This was the result of interconnectors between Victoria and bordering regions being less constrained in 2017 than previously – key factors included the upgrading of the Heywood interconnector, the fall in exports from Victoria to NSW resulting in the interconnector not reaching its technical limits as often, and the availability of Basslink (its unavailability had prevented transfers between Tasmania and the rest of the NEM in 2015-16).
The AER noted that even while the loss of Hazelwood’s generation “heightened the potential for competition issues to arise, we did not observe generators withholding significant capacity or shifting lower priced capacity to higher priced bands”.
The report notes:
Figure 3 shows generator offers in Victoria. The AER comments that while generators continued to offer more than half their capacity into the market at the lowest price bands, they reduced the capacity offered at the highest band and shifted it to middle price bands (circled below).
It also noted that while brown coal generators’ bidding behaviour remained relatively unchanged, the biggest gas-fired plants, Mortlake and Newport, moved capacity from the highest price band to the floor price.
Across the border, the only significant change in generator offers in SA was the increase in capacity from Pelican Point, with the return to service of its second turbine. The extra capacity was offered mainly at the floor price and between $50/MWh and $150/MWh (shown by the yellow circle in figure 4).
The AER’s report concludes by flagging potential longer term issues that it says need ongoing monitoring. These are increased market concentration and whether additional new capacity will come into the market in response to higher prices (it notes that there are factors, like policy uncertainty, jurisdictional energy and climate action that temper commercial investment decisions). The AER will continue to monitor these developments and the market’s continued response to the loss of Hazelwood.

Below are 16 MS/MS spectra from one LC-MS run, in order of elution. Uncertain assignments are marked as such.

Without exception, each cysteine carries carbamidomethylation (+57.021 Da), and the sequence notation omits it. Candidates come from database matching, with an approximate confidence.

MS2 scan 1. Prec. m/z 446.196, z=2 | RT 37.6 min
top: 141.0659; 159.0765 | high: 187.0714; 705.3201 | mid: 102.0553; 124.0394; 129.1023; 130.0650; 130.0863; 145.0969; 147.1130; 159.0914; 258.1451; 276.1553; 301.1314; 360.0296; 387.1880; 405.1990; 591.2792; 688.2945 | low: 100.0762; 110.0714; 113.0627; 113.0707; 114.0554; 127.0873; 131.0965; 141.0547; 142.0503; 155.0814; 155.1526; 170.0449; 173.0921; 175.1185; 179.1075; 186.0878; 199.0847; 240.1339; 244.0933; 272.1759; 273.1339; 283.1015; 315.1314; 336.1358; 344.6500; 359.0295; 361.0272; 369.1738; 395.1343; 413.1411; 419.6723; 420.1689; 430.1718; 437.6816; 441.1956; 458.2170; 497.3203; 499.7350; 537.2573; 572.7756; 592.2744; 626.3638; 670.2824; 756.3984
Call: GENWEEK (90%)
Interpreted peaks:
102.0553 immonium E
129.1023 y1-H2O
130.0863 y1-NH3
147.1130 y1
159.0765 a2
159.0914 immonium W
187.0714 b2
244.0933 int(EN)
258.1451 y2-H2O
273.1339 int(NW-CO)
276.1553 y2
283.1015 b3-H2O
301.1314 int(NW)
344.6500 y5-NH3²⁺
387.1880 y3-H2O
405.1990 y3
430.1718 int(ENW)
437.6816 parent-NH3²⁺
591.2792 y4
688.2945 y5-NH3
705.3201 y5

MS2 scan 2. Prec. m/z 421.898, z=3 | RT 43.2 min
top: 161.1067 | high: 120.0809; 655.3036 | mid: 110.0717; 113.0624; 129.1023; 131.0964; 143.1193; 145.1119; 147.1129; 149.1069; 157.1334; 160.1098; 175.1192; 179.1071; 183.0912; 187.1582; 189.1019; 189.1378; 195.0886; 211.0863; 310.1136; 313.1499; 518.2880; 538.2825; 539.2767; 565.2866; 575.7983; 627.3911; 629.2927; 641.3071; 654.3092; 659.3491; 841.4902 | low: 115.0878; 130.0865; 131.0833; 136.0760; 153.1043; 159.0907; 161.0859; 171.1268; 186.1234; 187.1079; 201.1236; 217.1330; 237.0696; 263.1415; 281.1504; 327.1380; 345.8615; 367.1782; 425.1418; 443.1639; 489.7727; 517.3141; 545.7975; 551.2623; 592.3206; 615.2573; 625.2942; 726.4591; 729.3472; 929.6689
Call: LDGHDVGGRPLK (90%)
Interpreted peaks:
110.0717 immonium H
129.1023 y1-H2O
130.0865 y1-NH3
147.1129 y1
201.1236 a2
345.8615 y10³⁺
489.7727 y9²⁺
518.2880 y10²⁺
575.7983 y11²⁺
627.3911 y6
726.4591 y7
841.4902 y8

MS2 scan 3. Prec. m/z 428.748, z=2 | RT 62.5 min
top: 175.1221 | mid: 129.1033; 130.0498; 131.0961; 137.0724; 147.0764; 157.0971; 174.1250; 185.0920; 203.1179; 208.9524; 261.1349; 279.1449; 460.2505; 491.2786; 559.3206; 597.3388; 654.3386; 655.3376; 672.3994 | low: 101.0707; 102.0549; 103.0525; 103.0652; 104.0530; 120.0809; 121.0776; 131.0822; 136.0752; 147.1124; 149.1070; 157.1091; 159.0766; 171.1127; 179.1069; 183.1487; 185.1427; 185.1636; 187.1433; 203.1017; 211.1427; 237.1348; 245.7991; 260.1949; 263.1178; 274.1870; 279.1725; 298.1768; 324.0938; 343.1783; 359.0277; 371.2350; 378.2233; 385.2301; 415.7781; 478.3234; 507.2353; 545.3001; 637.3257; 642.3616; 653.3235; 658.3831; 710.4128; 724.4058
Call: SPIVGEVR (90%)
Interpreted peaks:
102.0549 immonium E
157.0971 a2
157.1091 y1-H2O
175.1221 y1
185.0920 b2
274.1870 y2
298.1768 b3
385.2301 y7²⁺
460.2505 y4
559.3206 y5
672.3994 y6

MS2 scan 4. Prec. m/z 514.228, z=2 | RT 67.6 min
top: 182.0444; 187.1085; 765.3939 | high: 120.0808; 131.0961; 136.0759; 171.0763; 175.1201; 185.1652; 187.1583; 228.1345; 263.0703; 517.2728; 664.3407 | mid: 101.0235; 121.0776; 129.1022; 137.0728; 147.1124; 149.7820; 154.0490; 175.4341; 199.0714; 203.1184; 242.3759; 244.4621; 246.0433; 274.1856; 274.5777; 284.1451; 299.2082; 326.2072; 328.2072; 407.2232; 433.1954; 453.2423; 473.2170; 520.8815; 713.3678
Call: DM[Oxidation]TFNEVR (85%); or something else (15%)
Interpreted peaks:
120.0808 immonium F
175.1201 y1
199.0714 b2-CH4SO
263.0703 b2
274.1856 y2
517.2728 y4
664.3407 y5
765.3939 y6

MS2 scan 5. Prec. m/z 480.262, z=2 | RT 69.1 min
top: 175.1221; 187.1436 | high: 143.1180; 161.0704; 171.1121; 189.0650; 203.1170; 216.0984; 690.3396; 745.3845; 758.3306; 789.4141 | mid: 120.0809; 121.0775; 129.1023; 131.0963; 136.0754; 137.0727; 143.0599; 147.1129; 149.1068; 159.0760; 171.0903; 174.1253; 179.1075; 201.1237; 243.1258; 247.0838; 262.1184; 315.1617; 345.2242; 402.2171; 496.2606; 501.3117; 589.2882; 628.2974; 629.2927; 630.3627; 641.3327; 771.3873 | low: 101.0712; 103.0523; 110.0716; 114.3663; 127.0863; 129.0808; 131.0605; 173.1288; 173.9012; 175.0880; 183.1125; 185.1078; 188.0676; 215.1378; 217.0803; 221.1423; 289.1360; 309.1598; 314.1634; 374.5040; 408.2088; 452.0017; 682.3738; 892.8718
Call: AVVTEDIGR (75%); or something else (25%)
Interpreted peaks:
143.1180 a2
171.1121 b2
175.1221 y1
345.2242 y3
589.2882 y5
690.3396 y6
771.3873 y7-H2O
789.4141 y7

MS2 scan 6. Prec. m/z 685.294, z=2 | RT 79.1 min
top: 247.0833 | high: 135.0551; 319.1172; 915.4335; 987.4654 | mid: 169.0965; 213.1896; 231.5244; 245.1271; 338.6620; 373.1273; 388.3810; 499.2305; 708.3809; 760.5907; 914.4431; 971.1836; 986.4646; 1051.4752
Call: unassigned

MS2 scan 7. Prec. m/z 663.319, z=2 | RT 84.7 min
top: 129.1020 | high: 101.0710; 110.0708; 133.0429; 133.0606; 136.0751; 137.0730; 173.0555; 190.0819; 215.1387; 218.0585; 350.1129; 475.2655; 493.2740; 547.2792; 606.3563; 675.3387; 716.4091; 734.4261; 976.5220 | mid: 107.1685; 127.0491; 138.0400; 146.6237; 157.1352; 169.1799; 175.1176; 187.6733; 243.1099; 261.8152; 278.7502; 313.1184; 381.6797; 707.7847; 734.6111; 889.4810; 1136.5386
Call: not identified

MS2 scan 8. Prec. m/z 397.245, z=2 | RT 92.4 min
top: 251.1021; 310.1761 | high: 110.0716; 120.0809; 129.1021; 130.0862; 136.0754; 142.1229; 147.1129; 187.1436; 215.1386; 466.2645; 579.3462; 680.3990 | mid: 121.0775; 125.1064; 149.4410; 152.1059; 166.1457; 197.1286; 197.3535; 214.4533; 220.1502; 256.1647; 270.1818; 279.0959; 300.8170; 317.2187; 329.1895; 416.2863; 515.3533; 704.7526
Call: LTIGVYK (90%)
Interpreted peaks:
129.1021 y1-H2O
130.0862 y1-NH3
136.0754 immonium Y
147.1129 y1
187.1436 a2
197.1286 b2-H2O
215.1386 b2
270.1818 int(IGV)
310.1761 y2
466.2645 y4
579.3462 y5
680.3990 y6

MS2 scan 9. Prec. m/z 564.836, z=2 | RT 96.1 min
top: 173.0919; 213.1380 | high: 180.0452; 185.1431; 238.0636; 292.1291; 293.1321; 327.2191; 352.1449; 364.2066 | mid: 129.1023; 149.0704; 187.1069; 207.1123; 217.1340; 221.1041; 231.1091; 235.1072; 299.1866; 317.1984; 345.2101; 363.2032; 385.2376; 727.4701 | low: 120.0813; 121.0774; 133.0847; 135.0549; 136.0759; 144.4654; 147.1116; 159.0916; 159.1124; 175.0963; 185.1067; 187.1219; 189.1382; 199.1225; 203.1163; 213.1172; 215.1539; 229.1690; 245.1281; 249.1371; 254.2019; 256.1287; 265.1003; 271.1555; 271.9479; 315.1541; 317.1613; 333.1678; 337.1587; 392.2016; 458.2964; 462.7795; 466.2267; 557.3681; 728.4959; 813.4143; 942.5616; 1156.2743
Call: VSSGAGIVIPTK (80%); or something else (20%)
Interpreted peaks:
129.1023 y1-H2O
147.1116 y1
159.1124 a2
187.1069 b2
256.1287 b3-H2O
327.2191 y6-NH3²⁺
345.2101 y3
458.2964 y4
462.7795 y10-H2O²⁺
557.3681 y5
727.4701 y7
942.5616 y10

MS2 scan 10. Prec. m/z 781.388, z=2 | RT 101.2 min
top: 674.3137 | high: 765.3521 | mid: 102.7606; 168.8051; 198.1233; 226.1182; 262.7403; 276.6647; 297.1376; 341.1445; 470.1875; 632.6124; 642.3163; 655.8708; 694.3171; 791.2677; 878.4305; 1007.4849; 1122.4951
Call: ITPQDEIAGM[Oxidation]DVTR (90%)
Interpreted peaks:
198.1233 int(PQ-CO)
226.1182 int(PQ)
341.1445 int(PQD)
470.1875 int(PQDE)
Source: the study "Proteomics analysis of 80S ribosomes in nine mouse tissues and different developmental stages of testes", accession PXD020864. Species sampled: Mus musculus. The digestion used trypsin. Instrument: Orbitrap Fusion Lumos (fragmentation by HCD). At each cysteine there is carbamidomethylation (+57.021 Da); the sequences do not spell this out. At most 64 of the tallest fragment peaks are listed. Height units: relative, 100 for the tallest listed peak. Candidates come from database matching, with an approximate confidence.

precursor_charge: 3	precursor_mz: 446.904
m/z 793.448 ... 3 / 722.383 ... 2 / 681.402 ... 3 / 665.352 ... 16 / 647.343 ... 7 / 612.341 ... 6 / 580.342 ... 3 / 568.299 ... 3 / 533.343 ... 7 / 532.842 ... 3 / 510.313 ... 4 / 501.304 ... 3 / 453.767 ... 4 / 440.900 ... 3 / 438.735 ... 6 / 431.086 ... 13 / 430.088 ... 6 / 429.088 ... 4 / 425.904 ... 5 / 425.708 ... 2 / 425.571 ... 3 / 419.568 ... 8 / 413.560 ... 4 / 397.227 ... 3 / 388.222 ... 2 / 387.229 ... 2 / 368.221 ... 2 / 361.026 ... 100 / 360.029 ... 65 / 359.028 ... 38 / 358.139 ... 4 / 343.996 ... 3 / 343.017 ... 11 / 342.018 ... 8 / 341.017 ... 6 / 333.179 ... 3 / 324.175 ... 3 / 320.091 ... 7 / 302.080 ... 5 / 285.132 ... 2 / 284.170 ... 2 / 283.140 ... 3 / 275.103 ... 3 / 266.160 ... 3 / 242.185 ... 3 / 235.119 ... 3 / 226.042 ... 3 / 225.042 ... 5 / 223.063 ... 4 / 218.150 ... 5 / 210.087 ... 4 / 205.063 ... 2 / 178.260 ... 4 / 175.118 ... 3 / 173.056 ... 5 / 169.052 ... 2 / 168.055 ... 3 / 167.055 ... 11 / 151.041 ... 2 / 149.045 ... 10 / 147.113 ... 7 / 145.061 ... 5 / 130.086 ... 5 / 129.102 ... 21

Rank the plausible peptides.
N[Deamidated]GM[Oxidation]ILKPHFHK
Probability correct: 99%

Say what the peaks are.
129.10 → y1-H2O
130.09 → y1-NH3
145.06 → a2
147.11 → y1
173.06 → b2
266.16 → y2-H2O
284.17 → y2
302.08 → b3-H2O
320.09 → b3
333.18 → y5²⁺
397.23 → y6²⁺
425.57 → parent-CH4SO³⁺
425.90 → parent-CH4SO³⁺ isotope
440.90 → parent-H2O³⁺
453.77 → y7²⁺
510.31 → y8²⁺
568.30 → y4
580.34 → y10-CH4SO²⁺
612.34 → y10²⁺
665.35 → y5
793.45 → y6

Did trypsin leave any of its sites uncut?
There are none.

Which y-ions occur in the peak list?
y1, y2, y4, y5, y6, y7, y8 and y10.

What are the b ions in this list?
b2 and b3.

The AER’s work highlighted that the market worked as it was designed to (with the proviso that the investment signals provided by higher prices continue to be muted by the lack of national policy certainty and jurisdictional ambitions). In this regard the report is unsurprising, and similar to the AER’s findings in its NSW electricity market report[ii]. Its importance is that it provides reassurance that market participants have responded as would be expected.
While the report does flag an increase in concentration in the market, as a result of the significant plant exiting the NEM, it did not find this to have driven anti-competitive outcomes.
The report shows that the interconnected NEM worked as intended, assisted by fewer constraints between Victorian and neighbouring regions. This meant a fall in supply in one state was met by increases in other regions. Prices did increase, which again, is to be expected as the dispatchable supply-demand balance changed, but the NEM allowed the loss of supply to be better managed than if the states operated in isolation.
[i] AER electricity wholesale performance monitoring - Hazelwood advice - March 2018
[ii] AER electricity wholesale performance monitoring - NSW electricity market advice - December 2017